There have been groundbreaking innovations in the aviation industry in the past decade, and fliers are definitely reaping the benefits. At the heart of these innovations are factors like convenience, speed, and intuitive technologies.
- Self-boarding at gates
The process of boarding a flight usually involves multiple interactions with airline staff. Still, passengers at several airports can now scan their boarding passes to open automated clearance gates and board planes on their own. The McCarran Airport in Las Vegas introduced this system in 2012.
- Wireless tablet at airport terminals
The benefit of new technology like portable tablets could change the way airports verify and check-in passengers. So the next time you catch a flight, you may spot airline staff using wireless tablets connected to the airport’s check-in and boarding systems and perhaps even offer passengers on the spot upgrades like priority boarding and seats with more legroom.
- Tagging bags high-tech style
High tech Radio-frequency identification (RFID) chips attached to checked bags could prevent luggage loss or misplacement. This high-tech baggage handling system is currently installed at McCarran Airport, which has over 55 sensors installed to track bags.
- Replacing traditional boarding passes with web check-in.
The near-field communication (NFC) chips in Android phones come in handy at airports with NFC sensors installed. Travellers can avoid paper-boarding passes and get their boarding passes emailed on their phones through web check-in and scan the code on their screens, avoiding long check-in queues.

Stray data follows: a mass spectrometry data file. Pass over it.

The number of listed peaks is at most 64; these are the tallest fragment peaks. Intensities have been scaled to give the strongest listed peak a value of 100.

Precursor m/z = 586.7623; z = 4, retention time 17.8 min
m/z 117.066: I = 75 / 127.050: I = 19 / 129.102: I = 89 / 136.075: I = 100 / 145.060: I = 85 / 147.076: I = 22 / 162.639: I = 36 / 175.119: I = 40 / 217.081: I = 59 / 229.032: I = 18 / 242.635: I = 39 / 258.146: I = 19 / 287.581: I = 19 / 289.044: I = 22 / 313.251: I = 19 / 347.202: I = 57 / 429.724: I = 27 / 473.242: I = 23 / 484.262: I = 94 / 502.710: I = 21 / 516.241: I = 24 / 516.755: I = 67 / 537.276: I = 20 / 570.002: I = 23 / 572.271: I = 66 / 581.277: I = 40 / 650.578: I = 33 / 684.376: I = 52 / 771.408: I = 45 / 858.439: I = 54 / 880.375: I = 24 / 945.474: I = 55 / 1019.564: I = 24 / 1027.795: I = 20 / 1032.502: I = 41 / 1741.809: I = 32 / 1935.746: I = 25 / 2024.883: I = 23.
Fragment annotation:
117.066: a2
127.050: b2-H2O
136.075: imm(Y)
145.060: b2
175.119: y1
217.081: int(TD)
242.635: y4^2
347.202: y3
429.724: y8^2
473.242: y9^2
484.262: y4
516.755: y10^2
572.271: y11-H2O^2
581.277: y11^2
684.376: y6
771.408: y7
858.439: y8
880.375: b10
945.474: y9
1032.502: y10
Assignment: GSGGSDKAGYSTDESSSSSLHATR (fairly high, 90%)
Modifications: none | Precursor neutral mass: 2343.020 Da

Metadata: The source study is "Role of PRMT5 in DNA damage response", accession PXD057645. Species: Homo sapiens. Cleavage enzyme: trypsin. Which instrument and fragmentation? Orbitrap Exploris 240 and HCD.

- Wi-Fi in the sky
While some airlines have partially implemented Wi-Fi services onboard long flights, the technology is still at a prototype stage. Airlines are looking to rely on air-based internet satellites for consistent Wi-Fi.
- Adjusting reservations automatically
Flight delays can have a domino effect on passengers’ other reservations like airport pickup, hotel’s check-in, etc. Yilu is currently working on aggregating all travel reservations into a single system, which would automatically modify reservations in the event of delays or cancellations.
- Predicting flight delays
JetBlue Technology Ventures (partnering with Lumo) have developed statistical models that simulate the flight conditions; the data from this gets converted into a rating score providing a real-time (Which meaning of ‘pitch’ is being used here?) of whether travellers will encounter delays or not.
- Handling bags through self-driving cars
How about your self-driving cars handling your bags? British Airways’ Senior Design Manager, Mr Cooper, said that an airport’s highly regulated environment is ideal for automated vehicles to route bags to their correct flights.
- Face scans
London’s Heathrow Airport is planning to utilise face scanning for passenger identification. The process automatically identifies a person up to three feet away, mapping data from their devices and a database.
- Iris scans
London’s Gatwick Airport has implemented 34 AOptix InSight VM iris recognition devices to record the unique patterns within the irises of a traveller’s eye. The data is stored temporarily and is used for passenger identification.